Inside the test function we set the mode to eval! That means that if we hit the test function during training – we will be stuck in eval mode until the next time the train function is called during the next epoch. This causes the drop-out to only occur once every epoch which causes the performance dip we saw in the chart.

The fix is easy – we move the model.train() one line down and into the training loop. The ideal is to have the mode set as close as possible to the inference step, to avoid forgetting to set it. With the fix, our chart looks a bit more reasonable, without the spikes. Notice how training accuracy is lower than validation accuracy because drop-out is taking place.

Common mistake #3: you forgot to .zero_grad() (in pytorch) before .backward()

When calling “backward” on the “loss” tensor, you’re telling PyTorch to go back up the graph from the loss, and calculate how each weight affects the loss. That’s the gradient for each node of the computational graph. Using this gradient we can optimally update the weights. Answering how much to increase or decrease every weight in the graph.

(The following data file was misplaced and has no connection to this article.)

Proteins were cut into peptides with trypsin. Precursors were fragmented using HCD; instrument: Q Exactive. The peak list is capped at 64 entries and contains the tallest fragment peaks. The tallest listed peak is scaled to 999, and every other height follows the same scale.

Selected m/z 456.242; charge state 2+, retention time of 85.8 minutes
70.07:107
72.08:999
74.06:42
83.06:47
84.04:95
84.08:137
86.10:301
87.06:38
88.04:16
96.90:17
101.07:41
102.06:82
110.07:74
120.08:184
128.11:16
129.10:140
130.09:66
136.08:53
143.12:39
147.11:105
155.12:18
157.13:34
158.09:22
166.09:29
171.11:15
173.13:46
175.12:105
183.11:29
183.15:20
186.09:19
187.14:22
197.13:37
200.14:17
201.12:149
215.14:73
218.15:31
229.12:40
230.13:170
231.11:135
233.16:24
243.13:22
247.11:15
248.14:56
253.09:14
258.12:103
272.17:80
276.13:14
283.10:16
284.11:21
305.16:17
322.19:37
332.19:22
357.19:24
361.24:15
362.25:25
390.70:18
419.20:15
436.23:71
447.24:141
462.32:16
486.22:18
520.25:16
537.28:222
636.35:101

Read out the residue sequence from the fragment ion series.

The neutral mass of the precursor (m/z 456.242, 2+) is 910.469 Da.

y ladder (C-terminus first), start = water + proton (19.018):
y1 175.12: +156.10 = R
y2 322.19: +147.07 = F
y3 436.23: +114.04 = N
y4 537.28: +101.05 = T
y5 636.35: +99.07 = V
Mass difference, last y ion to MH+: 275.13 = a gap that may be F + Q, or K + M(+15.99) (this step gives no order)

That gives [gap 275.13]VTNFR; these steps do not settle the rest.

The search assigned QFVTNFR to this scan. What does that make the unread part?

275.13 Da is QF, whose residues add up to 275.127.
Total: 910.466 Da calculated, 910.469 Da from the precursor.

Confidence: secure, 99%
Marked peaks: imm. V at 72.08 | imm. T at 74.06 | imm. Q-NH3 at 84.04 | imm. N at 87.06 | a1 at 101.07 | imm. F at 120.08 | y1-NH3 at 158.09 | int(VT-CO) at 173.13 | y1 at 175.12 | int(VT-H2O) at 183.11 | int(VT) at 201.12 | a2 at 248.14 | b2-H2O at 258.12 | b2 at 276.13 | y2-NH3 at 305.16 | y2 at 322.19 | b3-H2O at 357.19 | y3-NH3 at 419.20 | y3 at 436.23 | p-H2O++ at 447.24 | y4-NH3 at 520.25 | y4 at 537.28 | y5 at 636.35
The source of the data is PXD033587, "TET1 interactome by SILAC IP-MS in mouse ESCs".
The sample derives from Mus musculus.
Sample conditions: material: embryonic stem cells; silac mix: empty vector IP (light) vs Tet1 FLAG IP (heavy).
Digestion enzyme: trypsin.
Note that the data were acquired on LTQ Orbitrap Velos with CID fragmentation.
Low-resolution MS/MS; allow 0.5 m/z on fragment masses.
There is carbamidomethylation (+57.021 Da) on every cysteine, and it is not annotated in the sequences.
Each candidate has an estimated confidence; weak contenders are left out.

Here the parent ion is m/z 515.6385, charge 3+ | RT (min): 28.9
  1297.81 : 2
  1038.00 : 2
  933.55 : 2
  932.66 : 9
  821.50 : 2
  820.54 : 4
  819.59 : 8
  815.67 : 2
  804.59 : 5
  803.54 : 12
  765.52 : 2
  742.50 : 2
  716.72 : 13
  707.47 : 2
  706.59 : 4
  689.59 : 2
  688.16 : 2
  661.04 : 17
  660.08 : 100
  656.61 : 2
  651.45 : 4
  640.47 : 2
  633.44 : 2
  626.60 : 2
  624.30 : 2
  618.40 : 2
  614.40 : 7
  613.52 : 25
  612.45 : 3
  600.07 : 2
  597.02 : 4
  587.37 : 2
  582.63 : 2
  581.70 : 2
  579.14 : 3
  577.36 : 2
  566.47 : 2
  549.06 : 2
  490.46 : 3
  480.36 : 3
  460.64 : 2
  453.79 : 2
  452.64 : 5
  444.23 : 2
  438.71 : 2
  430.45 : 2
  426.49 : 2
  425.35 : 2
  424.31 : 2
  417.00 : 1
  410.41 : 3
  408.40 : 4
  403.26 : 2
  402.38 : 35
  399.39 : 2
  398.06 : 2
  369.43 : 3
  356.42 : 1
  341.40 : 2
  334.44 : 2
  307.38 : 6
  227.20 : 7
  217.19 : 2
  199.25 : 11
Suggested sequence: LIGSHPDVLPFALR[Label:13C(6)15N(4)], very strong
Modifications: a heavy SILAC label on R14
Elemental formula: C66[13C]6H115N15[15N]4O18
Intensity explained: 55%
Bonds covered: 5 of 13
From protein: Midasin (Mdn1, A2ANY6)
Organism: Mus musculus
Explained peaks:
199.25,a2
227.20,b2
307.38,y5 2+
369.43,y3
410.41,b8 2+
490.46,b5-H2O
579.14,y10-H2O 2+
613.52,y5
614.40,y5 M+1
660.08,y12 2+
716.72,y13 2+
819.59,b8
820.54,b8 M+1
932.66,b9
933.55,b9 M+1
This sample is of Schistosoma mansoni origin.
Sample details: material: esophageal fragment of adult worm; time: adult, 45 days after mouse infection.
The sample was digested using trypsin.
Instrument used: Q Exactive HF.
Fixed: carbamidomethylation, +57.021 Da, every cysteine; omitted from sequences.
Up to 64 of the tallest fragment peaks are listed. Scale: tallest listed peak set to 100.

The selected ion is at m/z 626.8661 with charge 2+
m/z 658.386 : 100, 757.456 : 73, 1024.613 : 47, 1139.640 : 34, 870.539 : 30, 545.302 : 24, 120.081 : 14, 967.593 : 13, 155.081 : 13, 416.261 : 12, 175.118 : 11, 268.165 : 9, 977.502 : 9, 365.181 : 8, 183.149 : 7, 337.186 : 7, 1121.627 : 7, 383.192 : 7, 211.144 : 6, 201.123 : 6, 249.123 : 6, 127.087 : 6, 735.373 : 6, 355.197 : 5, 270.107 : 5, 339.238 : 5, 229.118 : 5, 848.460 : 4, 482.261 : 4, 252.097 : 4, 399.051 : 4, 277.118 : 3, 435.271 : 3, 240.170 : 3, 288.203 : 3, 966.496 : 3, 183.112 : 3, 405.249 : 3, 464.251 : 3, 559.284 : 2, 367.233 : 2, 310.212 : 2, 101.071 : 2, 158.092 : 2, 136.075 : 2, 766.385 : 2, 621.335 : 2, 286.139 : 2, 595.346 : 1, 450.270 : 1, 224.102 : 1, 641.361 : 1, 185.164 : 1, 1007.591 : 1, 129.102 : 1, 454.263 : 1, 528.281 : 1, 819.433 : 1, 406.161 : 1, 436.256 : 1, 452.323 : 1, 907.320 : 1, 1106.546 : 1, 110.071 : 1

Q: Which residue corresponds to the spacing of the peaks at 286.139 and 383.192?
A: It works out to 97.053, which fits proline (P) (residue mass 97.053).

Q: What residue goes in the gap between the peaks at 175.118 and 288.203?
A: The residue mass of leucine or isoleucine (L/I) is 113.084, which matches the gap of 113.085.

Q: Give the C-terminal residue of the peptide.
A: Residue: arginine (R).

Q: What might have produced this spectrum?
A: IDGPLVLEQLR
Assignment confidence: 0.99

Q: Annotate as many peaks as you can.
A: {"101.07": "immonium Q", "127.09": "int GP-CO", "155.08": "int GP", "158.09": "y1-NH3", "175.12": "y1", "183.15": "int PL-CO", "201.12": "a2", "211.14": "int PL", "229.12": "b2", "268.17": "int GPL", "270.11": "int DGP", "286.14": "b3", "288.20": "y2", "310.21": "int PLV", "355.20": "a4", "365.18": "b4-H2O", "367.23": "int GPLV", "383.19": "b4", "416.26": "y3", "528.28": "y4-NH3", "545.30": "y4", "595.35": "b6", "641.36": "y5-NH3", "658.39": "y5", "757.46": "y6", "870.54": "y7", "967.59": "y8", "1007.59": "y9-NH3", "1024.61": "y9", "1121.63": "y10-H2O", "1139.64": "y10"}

This is what it looks like in PyTorch code. The “step” method there at the end will update the weights based on results from the “backward” step. What might not be obvious from this code is that if we keep doing this over and over many batches, the gradient will explode, the step we take will keep growing and growing.

To avoid the step growing uncontrollably, we use the zero_grad method.

This might feel a bit overly explicit, but it does grant precise control over the gradients. One way to make sure you didn’t fudge this is to always have these three functions go together:

  • zero_grad
  • backward
  • step

In our code sample, this is what it looks like when we don’t zero_grad at all (comment out line 135). The neural network starts getting better because it’s improving, but the gradients eventually explode and all the updates become more and more garbage until the network is useless in the end.

This is what it looks like when you zero_grad right after you call backward. Nothing is happening because we just erased the gradients, so the weights aren’t getting updated. The only variations left are the dropout.

I think it might’ve made sense to reset the gradients automatically every time the step method is called. But for now I’m happy with this iconic trio.